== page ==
Paul Lee’s ABC Exit a Reminder That Network Jobs Aren’t Built to Last

The late Brandon Stoddard, a former president of ABC Entertainment, was once asked why most people who occupy those chairs generally last only four to five years in the job. He wryly replied that such a duration was “roughly the sentence given most white-collar criminals.”

Paul Lee didn’t commit any high crimes, at least that we know of, during his not-quite-six-year stint running ABC Entertainment. But after a number of successes under his leadership, including “Scandal” and “How to Get Away With Murder,” the network did appear to have hit a sort of programming rut, a byproduct of what executives frequently say is the danger of serving in these jobs too long, to the point where you begin ordering variations of the same show over and over again.

Like CBS, which saw longtime chief Nina Tassler step aside in the fall, ABC didn’t look outside its ranks for a replacement. CBS elevated current programming head Glenn Geller, while the Disney-owned network promoted Channing Dungey, its head of drama development. If nothing else, that should ensure a seamless baton pass in terms of the key relationship with mega-producer Shonda Rhimes, who controls a disproportionate swath of ABC’s schedule.

Still, perhaps the best thing that ABC could do, under new management, is seek to break out of that mold, or at least bend it. Because as it stands, lately every new hour the network introduces – even an upcoming biblical epic – seem to be cut from the Shondaland cloth, in the same way CBS has relied too heavily on series that open with a crack team of investigators pacing around a chalk outline.

There is, admittedly, considerable comfort in repetition, which explains why NBC has turned the entire city of Chicago, and virtually every high-stakes career there, into fodder for an episodic drama. About the only thing missing is “Chicago Pet Clinic.”

Yet while that chain-store approach might mitigate risk, it also has a way of limiting the upside, at a time when viewers have more options than ever before. In fact, there’s practically no better demonstration of that than ABC, which was pretty much in the primetime basement in 2004 when the network gambled on two series that helped reverse its fortunes, “Lost” and “Desperate Housewives.”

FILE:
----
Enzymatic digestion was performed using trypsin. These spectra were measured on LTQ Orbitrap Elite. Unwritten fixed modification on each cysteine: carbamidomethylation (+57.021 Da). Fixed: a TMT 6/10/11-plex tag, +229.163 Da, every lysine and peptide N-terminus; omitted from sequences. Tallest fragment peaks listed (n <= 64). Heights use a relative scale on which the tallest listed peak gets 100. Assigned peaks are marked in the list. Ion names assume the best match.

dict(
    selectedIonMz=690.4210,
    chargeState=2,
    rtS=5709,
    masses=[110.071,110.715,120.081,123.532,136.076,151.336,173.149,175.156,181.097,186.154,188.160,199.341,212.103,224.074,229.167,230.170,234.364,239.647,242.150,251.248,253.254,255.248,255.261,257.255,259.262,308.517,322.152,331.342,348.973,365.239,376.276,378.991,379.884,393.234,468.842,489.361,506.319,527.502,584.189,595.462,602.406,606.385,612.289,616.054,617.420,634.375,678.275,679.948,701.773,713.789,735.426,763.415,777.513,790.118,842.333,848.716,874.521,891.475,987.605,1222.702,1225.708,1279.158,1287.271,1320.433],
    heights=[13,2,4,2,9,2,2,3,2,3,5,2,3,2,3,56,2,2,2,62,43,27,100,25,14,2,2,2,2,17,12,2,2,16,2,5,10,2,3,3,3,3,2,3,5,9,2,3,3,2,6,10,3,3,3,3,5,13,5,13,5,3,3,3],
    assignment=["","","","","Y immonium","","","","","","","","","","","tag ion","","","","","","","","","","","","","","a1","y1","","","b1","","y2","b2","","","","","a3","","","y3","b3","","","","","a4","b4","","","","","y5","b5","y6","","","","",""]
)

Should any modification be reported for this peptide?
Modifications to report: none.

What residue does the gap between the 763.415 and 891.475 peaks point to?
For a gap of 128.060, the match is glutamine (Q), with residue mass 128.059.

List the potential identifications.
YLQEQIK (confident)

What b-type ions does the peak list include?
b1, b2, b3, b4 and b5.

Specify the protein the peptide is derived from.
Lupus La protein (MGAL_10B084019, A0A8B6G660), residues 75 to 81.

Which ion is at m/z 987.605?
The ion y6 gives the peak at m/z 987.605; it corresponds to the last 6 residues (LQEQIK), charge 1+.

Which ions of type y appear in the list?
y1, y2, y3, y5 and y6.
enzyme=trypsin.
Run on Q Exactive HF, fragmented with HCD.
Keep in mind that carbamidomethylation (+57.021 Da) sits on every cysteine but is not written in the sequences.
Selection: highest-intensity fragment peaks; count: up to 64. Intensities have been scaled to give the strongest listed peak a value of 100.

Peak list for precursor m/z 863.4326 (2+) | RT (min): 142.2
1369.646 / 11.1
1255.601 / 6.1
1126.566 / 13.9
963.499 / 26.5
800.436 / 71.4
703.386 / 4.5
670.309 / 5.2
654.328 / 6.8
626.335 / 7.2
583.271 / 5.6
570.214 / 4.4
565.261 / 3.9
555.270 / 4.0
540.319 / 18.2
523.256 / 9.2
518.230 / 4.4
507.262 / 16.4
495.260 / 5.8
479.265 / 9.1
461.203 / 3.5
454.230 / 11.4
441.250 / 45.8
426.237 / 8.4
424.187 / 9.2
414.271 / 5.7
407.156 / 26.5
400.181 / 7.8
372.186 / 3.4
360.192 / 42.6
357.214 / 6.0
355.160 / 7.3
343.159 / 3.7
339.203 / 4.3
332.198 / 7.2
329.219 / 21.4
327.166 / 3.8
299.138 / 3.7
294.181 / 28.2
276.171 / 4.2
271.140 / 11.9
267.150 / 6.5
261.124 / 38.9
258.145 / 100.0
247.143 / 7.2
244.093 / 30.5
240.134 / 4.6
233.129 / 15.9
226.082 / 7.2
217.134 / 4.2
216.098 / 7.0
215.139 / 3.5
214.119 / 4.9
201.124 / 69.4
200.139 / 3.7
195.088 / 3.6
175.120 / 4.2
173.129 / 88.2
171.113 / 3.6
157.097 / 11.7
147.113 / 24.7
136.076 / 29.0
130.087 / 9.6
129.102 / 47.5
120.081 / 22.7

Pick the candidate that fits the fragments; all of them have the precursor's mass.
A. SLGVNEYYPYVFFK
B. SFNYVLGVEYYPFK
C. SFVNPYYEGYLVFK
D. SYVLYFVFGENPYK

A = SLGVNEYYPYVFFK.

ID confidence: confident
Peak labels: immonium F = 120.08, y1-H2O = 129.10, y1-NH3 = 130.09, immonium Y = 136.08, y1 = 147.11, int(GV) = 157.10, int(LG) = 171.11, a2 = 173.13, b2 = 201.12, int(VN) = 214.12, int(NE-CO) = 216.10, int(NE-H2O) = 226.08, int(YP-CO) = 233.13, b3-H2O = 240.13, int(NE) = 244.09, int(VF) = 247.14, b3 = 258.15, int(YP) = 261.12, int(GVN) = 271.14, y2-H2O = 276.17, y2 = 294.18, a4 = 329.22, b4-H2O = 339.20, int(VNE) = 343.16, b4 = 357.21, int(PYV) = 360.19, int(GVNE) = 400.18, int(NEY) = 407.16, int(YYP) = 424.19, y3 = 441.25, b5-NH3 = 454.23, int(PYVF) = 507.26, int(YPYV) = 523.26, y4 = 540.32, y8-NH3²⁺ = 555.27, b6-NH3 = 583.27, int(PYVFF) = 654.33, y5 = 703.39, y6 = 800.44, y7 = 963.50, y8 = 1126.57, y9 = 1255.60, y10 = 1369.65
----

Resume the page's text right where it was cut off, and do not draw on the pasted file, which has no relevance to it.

The old joke is that network executives are the equivalent of “Christmas help,” suggesting that they should never get too attached to their seats. If that sounds a bit uncharitable, it is true that the jobs almost seem to come with an unwritten expiration date, and that it’s the rare personality, like the late Brandon Tartikoff, who can weather the cycles of the TV business for much more than the equivalent of a term in the White House, or perhaps the Senate.

Stoddard, for one, observed that the other Brandon against whom he competed for a time, Tartikoff, was uniquely suited temperamentally to the rigors of running a network. And while that might not have made him a white-collar criminal, it’s a reminder that historically, there are only so many times that an executive can get away with “Murder.”

More TV


    SAG-AFTRA Health Plan Cuts Premiums by 50% Due to Coronavirus Crisis

    The SAG-AFTRA Health Plan has cut 50% from the cost of premiums for the second quarter in response to the coronavirus crisis. SAG-AFTRA members were notified of the reduction on Wednesday via a message from SAG-AFTRA president Gabrielle Carteris and national executive director David White. They said the cuts would cover participants who had been [...]

  • Adam Schlesinger

    Tom Hanks, Rachel Bloom, Stephen Colbert, Stephen King Pay Tribute to Adam Schlesinger

    Whether it was the snarky but sincere pop of Fountains of Wayne and Ivy, the ‘60s retro of Tom Hanks’ “That Thing You Do!” or the Broadway fare of “Crazy Ex-Girlfriend,” Adam Schlesinger’s music reached far beyond his public profile. The master songwriter passed away Wednesday morning at the age of 52 from complications related [...]

  • Aline Brosh Mckenna Adam Schlesinger

    'Crazy Ex-Girlfriend' Co-Creator Aline Brosh McKenna Pays Touching Tribute to Adam Schlesinger

    “Crazy Ex-Girlfriend” co-creator Aline Brosh McKenna paid a touching tribute to Adam Schlesinger on Twitter after the Emmy-winning songwriter and singer died Wednesday from coronavirus complications. Brosh McKenna took to the social media platform to fondly recall a moment from the writer’s room, “One day, when Adam, Rachel (Bloom) and Jack (Dolgen) were working, we [...]

  • Rick and Morty HBO Max

    Adult Swim Announces 'Rick and Morty' Season 4 Return Date

    Adult Swim has announced that the second half of Season 4 of “Rick and Morty” will premiere on May 3 at 11:30 p.m. The announcement was made today alongside a new trailer for the season’s remaining five episodes. Set to the upbeat chant of Thin Lizzy’s “The Boys Are Back in Town,” the footage offers [...]

  • Jason Kilar

    New WarnerMedia CEO Jason Kilar on His Vision for the Future of Media

    By tapping Jason Kilar — the co-founder of Hulu and an Amazon veteran — to be its new CEO, AT&T-owned WarnerMedia is sending a signal that its future will be streamed. In a conversation with Variety just hours after the announcement, Kilar himself says as much. Kilar has known AT&T COO and current WarnerMedia CEO [...]

More From Our Brands

Access exclusive content